Sunday, June 15, 2008

Howdy (by Phila)

I have to say right off the bat that it's very daunting to be posting here. I've admired -- and envied -- Echidne's quiet, powerful voice for a long time, and I've also found her guest contributors and regular commenters to be frighteningly insightful and smart. My deep pleasure at being thought worthy of this privilege was immediately undercut by a deeper certainty that I'm not worthy of it, and am bound to let everybody down in the end. If not before.

That's just how I am, and it hasn't made things easy for me in some ways. On the other hand, when I contemplate the literally shameless antics of chattering husks like Thomas Friedman and Maureen Dowd, my inherent vice begins to seem almost like a virtue. Perhaps instead of apologizing for my "negative self-talk," I should wield it as the sceptre of my dominion over lesser beings.

Kneel before me, puny mortals! (Unless you'd rather not, which I can totally understand.)

Anyway, I have absolutely no idea what I'm going to write about here. Something, probably. My own blog is all over the map, and I have no desire to scatter my sour dust and clutter through Echidne's marbled halls. All I can say for certain is that I'll keep it fairly short and to the point. But don't hold me to that.

In the meantime, I wanted to express my basic agreement with, and appreciation for, the recently but not (let's hope) permanently departed Anthony McCarthy. His thinking has certainly influenced mine, and I think it's fair to say that mine has occasionally influenced his. While we have our disagreements, I definitely share his dour outlook on the interminable shouting-match between religion and atheism, and on certain anti-democratic tendencies, or capitulations, on the left. I don't mention this to announce my intention of picking up any specific burden he's dropped, now or later, but simply to honor his efforts, which I think were met with more hostility than they deserved.

Since I've got no particular place to go, I may as well follow this thread, and confess that my concerns here aren't entirely pragmatic. I'm generally respectful of religious thought, partly as a result of my conversion to the One True Faith of Echidneism, and partly because freedom of conscience is the foundation of what I'd call democratic politics, and partly because we've borrowed from religion the language we use to speak against injustice, and partly for a reason that I can best approach by speaking for a moment about feminism.

I wasn't raised to be a feminist, by any means. If anything, I was raised to be a hopeless romantic and a sentimentalist. As I grew older, I started noticing the undercurrent of brutality in this view of women (and of men, for that matter). Not, I'm sad to say, because my thinking was so elevated and nimble, but because I kept acting like an asshole, and feeling bad about it. And I eventually took an interest in figuring out what assumptions allowed me to act the way I did. Some of them were cultural, it seemed, and some of them were particular to my own psychological problems (which, in my own defense, I'd come by honestly). In the end, the only thing I knew for sure was that I'd be better off if I rooted out and discarded all of them.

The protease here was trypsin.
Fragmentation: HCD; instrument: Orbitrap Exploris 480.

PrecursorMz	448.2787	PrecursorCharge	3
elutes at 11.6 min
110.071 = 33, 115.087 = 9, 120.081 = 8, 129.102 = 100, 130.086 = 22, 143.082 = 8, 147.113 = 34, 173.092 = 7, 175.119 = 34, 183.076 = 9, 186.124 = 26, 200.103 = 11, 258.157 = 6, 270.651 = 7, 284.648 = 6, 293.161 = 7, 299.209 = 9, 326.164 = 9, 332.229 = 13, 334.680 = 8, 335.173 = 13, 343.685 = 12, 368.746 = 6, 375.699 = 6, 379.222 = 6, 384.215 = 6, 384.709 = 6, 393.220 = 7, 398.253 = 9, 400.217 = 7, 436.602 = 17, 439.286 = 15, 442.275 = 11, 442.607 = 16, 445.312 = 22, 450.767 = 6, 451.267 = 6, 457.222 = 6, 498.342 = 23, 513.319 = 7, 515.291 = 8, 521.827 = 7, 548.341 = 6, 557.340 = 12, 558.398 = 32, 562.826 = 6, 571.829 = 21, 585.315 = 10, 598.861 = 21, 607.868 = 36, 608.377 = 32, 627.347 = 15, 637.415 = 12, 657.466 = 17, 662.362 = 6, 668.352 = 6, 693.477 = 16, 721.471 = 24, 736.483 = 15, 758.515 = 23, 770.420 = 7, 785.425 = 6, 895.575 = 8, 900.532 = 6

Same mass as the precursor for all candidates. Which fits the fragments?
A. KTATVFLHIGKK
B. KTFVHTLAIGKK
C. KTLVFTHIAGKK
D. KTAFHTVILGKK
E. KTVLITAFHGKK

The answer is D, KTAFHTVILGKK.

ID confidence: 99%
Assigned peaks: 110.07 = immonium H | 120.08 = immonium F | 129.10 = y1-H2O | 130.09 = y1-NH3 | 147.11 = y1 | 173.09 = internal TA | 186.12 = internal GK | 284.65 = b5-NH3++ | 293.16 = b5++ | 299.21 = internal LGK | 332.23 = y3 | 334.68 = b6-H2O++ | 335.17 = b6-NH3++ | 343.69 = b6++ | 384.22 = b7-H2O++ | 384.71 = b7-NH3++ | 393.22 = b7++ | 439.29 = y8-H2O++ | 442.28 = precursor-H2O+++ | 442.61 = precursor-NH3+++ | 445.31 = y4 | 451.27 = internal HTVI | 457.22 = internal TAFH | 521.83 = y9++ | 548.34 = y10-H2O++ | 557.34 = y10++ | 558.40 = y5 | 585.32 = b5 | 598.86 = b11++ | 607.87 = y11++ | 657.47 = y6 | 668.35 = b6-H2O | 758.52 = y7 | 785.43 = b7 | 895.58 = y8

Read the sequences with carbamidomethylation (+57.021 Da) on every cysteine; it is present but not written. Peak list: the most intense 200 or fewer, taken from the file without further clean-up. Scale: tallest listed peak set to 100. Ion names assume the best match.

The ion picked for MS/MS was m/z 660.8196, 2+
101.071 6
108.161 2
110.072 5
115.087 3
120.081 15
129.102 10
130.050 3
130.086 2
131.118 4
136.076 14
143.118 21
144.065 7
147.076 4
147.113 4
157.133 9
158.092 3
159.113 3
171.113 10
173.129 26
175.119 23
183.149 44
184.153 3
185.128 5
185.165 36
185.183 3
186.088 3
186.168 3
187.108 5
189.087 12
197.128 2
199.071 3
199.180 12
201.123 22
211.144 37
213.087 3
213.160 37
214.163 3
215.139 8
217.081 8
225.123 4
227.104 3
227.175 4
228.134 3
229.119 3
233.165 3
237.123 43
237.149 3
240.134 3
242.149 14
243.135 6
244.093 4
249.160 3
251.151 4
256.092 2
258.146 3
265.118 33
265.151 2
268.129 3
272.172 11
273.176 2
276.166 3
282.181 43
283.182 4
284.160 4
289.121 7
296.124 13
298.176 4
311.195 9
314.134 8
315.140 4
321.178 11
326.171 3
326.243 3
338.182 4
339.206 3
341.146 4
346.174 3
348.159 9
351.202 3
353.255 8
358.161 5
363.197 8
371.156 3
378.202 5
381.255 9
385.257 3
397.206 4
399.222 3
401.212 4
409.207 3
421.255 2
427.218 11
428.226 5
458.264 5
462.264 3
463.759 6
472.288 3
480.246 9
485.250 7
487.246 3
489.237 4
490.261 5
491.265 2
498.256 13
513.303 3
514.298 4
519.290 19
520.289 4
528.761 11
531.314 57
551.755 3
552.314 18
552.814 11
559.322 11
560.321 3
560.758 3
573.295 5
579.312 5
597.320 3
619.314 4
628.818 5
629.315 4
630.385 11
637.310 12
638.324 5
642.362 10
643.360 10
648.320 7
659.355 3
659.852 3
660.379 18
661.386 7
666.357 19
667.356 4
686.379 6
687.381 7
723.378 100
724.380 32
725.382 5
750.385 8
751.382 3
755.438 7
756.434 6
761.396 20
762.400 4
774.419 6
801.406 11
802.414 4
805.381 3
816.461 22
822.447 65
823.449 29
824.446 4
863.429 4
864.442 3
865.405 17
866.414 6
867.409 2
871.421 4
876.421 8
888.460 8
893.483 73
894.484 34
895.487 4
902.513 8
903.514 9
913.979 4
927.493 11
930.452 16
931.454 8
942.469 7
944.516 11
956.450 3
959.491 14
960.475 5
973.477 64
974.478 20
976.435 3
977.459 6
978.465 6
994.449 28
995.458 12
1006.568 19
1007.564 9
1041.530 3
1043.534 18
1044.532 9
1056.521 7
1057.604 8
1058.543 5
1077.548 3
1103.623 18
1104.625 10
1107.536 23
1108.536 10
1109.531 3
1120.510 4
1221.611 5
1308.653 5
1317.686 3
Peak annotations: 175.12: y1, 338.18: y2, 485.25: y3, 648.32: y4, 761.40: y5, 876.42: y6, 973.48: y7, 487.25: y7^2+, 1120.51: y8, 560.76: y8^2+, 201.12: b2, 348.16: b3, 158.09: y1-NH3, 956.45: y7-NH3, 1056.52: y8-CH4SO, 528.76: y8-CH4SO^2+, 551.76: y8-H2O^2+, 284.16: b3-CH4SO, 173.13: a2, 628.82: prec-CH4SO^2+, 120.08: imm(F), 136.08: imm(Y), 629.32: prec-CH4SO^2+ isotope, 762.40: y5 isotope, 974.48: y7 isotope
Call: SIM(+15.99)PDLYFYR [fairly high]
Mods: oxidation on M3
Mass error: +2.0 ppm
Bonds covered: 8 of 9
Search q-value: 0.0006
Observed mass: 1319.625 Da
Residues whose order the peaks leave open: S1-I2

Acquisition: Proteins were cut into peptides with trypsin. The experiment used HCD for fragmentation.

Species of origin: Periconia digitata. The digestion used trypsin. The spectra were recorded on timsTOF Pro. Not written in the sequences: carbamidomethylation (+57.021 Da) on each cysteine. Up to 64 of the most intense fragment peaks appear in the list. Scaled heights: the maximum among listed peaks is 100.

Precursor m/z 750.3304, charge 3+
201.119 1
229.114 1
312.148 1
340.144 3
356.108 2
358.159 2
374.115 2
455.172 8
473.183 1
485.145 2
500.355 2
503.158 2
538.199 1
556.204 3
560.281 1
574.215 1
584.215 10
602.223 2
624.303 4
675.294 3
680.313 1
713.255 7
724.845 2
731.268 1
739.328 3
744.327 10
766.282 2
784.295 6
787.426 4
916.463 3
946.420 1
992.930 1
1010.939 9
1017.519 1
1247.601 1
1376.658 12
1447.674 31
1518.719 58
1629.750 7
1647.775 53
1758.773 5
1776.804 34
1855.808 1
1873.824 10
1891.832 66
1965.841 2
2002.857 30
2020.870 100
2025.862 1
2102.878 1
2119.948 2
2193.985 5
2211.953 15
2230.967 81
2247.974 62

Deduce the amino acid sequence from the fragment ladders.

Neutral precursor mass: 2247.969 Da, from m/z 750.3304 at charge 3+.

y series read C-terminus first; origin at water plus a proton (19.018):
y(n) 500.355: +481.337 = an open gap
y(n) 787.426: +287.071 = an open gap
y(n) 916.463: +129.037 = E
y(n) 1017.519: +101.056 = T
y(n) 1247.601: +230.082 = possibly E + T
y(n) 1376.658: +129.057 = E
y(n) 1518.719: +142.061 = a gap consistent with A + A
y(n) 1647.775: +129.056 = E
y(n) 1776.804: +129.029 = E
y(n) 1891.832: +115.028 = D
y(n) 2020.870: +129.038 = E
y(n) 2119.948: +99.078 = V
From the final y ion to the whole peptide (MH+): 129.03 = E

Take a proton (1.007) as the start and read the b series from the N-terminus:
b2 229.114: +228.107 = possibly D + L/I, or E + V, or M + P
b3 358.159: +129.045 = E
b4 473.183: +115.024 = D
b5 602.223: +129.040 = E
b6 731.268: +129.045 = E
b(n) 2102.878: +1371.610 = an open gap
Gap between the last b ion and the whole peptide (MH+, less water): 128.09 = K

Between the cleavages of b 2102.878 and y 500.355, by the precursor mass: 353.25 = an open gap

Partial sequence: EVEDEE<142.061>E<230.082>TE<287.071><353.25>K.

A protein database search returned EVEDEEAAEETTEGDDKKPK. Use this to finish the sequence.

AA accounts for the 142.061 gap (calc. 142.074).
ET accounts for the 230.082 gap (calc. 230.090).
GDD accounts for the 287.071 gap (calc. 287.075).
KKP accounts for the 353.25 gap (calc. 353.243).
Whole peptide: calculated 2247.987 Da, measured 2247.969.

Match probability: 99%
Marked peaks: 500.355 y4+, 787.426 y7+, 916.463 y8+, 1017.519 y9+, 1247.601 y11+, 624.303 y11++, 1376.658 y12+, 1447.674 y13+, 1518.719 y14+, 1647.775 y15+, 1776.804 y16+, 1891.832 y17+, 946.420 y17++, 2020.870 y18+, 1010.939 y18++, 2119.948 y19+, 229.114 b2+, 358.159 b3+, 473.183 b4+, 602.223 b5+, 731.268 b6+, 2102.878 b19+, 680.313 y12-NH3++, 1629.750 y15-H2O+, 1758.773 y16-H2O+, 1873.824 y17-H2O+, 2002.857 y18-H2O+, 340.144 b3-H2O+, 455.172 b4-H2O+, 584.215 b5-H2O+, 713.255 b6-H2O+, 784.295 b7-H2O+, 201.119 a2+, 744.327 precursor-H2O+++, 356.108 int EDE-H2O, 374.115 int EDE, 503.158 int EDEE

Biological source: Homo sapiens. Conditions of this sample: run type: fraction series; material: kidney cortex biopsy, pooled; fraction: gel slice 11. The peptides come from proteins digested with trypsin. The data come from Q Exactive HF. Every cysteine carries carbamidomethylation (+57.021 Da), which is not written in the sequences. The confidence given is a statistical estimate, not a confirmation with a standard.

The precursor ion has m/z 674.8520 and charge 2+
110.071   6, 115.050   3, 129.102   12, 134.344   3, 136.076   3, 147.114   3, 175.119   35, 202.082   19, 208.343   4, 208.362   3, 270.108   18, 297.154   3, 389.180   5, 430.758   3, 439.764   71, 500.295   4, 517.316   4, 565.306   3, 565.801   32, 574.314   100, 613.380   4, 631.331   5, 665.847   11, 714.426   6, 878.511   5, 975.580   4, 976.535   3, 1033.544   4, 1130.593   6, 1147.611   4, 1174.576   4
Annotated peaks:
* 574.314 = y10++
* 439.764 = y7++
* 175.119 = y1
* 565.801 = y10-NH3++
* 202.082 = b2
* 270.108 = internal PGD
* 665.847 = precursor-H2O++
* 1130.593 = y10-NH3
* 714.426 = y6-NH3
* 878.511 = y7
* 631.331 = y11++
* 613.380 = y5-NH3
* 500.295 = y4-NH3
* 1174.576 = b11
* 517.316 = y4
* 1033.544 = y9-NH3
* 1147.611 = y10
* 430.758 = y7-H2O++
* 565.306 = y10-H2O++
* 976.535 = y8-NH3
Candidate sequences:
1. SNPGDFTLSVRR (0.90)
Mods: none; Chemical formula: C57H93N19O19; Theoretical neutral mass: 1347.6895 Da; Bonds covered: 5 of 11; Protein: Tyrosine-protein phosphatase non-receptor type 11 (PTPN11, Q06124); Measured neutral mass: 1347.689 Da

Which was -- and is -- easier said than done. It means facing unpleasant facts, naturally, but it also means giving up comfort and power and privilege, and I think that tends to be a much bigger stumbling block for most people. As we all know, it's easy to embrace a theoretical feminism (or a theoretical liberalism, or a theoretical environmentalism, or a theoretical Christianity) while complacently conducting one's business as usual, in the lap of what we might as well call luxury. It's a bit harder to let go of power and privilege, and become deaf to their logic...especially since that logic tends to be embedded, if not embodied, in our art, fashion, and aesthetics (to say nothing of our science, religion, and politics). The ugliness of the Democratic primary underscored how hard it can be even for smart, well-meaning people to rise above the ugliness of this culture.

It's precisely here that religious thought (or what I consider to be worthy of that name) and atheist thought (ditto) ought to agree neatly with progressive thought, and help us to avoid running aground on these rocks. Each of them should remind us that we're responsible for ourselves and for each other, though not necessarily in that order, and that this responsibility isn't going to be fulfilled from on high by divine or technocratic magic, or wiped away by the Invisible Hand like crumbs from our common table.

Have I mentioned that I also admire Echidne for her lack of preachiness and pomposity? I hereby vow to keep mine under control while posting here. But don't hold me to that.

That's more than enough for now. Suffice it to say, again, that I'm grateful to Echidne for inviting me here, and that I look forward to converting all of you to the hopelessly muddled worldview of neo-Muggletonian libertarian socialism. By force, if necessary.